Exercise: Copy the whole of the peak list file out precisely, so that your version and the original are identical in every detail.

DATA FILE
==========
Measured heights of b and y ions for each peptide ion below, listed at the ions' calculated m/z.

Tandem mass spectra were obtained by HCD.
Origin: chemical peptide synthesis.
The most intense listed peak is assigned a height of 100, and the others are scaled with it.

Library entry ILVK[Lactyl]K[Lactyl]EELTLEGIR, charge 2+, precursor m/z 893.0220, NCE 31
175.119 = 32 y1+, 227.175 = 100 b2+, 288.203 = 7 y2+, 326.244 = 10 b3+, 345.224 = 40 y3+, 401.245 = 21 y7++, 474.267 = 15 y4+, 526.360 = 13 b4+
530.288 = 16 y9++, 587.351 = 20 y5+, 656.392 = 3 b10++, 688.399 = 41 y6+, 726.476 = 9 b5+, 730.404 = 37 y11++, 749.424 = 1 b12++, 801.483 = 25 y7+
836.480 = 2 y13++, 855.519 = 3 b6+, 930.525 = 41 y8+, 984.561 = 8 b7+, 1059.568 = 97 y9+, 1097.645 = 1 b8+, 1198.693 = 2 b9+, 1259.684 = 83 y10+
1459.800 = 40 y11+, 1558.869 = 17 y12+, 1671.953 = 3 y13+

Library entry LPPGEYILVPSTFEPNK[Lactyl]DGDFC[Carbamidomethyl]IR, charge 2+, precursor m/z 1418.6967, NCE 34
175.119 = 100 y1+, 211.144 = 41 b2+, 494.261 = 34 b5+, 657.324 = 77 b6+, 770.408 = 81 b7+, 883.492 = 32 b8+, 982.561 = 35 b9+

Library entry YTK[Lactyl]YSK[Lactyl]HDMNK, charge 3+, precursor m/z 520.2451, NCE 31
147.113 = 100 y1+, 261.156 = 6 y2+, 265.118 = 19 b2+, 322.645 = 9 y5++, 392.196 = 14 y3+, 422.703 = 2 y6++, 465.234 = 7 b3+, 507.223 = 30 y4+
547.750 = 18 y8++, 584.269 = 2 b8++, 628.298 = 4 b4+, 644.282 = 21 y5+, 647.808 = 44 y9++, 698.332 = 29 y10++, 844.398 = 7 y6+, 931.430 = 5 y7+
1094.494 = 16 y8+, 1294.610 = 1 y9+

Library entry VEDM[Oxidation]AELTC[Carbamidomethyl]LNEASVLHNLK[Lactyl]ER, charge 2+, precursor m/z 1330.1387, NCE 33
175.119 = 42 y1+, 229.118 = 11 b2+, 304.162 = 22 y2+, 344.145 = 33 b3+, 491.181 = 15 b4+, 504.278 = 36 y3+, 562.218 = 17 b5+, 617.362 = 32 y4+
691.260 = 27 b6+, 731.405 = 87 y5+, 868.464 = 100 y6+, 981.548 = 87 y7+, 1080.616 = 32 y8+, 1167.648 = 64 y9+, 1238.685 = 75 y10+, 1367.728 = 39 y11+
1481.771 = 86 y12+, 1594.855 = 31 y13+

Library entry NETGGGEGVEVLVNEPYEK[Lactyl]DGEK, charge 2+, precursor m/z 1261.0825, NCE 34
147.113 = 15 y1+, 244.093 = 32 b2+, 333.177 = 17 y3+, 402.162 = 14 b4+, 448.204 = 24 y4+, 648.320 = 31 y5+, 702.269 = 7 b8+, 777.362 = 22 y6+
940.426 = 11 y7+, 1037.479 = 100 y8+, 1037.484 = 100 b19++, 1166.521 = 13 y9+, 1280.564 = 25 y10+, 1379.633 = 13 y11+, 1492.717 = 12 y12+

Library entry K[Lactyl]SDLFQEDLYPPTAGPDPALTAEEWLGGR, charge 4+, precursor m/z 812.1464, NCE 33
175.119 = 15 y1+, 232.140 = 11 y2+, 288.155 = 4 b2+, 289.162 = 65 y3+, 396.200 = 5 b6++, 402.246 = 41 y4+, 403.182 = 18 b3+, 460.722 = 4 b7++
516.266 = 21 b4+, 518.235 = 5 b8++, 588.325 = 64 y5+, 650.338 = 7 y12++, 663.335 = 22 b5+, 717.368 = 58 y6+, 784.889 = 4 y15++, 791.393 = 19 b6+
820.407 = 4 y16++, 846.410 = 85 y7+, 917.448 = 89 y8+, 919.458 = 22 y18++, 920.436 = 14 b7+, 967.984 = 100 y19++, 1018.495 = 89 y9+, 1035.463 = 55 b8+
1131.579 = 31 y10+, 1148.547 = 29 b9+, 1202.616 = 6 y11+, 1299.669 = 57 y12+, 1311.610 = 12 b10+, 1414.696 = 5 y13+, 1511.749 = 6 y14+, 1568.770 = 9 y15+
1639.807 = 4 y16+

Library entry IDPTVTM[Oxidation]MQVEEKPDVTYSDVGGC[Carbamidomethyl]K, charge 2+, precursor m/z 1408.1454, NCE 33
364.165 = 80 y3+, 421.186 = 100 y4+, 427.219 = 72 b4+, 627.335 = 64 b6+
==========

Measured heights of b and y ions for each peptide ion below, listed at the ions' calculated m/z.

Tandem mass spectra were obtained by HCD.
Origin: chemical peptide synthesis.
The most intense listed peak is assigned a height of 100, and the others are scaled with it.

Library entry ILVK[Lactyl]K[Lactyl]EELTLEGIR, charge 2+, precursor m/z 893.0220, NCE 31
175.119 = 32 y1+, 227.175 = 100 b2+, 288.203 = 7 y2+, 326.244 = 10 b3+, 345.224 = 40 y3+, 401.245 = 21 y7++, 474.267 = 15 y4+, 526.360 = 13 b4+
530.288 = 16 y9++, 587.351 = 20 y5+, 656.392 = 3 b10++, 688.399 = 41 y6+, 726.476 = 9 b5+, 730.404 = 37 y11++, 749.424 = 1 b12++, 801.483 = 25 y7+
836.480 = 2 y13++, 855.519 = 3 b6+, 930.525 = 41 y8+, 984.561 = 8 b7+, 1059.568 = 97 y9+, 1097.645 = 1 b8+, 1198.693 = 2 b9+, 1259.684 = 83 y10+
1459.800 = 40 y11+, 1558.869 = 17 y12+, 1671.953 = 3 y13+

Library entry LPPGEYILVPSTFEPNK[Lactyl]DGDFC[Carbamidomethyl]IR, charge 2+, precursor m/z 1418.6967, NCE 34
175.119 = 100 y1+, 211.144 = 41 b2+, 494.261 = 34 b5+, 657.324 = 77 b6+, 770.408 = 81 b7+, 883.492 = 32 b8+, 982.561 = 35 b9+

Library entry YTK[Lactyl]YSK[Lactyl]HDMNK, charge 3+, precursor m/z 520.2451, NCE 31
147.113 = 100 y1+, 261.156 = 6 y2+, 265.118 = 19 b2+, 322.645 = 9 y5++, 392.196 = 14 y3+, 422.703 = 2 y6++, 465.234 = 7 b3+, 507.223 = 30 y4+
547.750 = 18 y8++, 584.269 = 2 b8++, 628.298 = 4 b4+, 644.282 = 21 y5+, 647.808 = 44 y9++, 698.332 = 29 y10++, 844.398 = 7 y6+, 931.430 = 5 y7+
1094.494 = 16 y8+, 1294.610 = 1 y9+

Library entry VEDM[Oxidation]AELTC[Carbamidomethyl]LNEASVLHNLK[Lactyl]ER, charge 2+, precursor m/z 1330.1387, NCE 33
175.119 = 42 y1+, 229.118 = 11 b2+, 304.162 = 22 y2+, 344.145 = 33 b3+, 491.181 = 15 b4+, 504.278 = 36 y3+, 562.218 = 17 b5+, 617.362 = 32 y4+
691.260 = 27 b6+, 731.405 = 87 y5+, 868.464 = 100 y6+, 981.548 = 87 y7+, 1080.616 = 32 y8+, 1167.648 = 64 y9+, 1238.685 = 75 y10+, 1367.728 = 39 y11+
1481.771 = 86 y12+, 1594.855 = 31 y13+

Library entry NETGGGEGVEVLVNEPYEK[Lactyl]DGEK, charge 2+, precursor m/z 1261.0825, NCE 34
147.113 = 15 y1+, 244.093 = 32 b2+, 333.177 = 17 y3+, 402.162 = 14 b4+, 448.204 = 24 y4+, 648.320 = 31 y5+, 702.269 = 7 b8+, 777.362 = 22 y6+
940.426 = 11 y7+, 1037.479 = 100 y8+, 1037.484 = 100 b19++, 1166.521 = 13 y9+, 1280.564 = 25 y10+, 1379.633 = 13 y11+, 1492.717 = 12 y12+

Library entry K[Lactyl]SDLFQEDLYPPTAGPDPALTAEEWLGGR, charge 4+, precursor m/z 812.1464, NCE 33
175.119 = 15 y1+, 232.140 = 11 y2+, 288.155 = 4 b2+, 289.162 = 65 y3+, 396.200 = 5 b6++, 402.246 = 41 y4+, 403.182 = 18 b3+, 460.722 = 4 b7++
516.266 = 21 b4+, 518.235 = 5 b8++, 588.325 = 64 y5+, 650.338 = 7 y12++, 663.335 = 22 b5+, 717.368 = 58 y6+, 784.889 = 4 y15++, 791.393 = 19 b6+
820.407 = 4 y16++, 846.410 = 85 y7+, 917.448 = 89 y8+, 919.458 = 22 y18++, 920.436 = 14 b7+, 967.984 = 100 y19++, 1018.495 = 89 y9+, 1035.463 = 55 b8+
1131.579 = 31 y10+, 1148.547 = 29 b9+, 1202.616 = 6 y11+, 1299.669 = 57 y12+, 1311.610 = 12 b10+, 1414.696 = 5 y13+, 1511.749 = 6 y14+, 1568.770 = 9 y15+
1639.807 = 4 y16+

Library entry IDPTVTM[Oxidation]MQVEEKPDVTYSDVGGC[Carbamidomethyl]K, charge 2+, precursor m/z 1408.1454, NCE 33
364.165 = 80 y3+, 421.186 = 100 y4+, 427.219 = 72 b4+, 627.335 = 64 b6+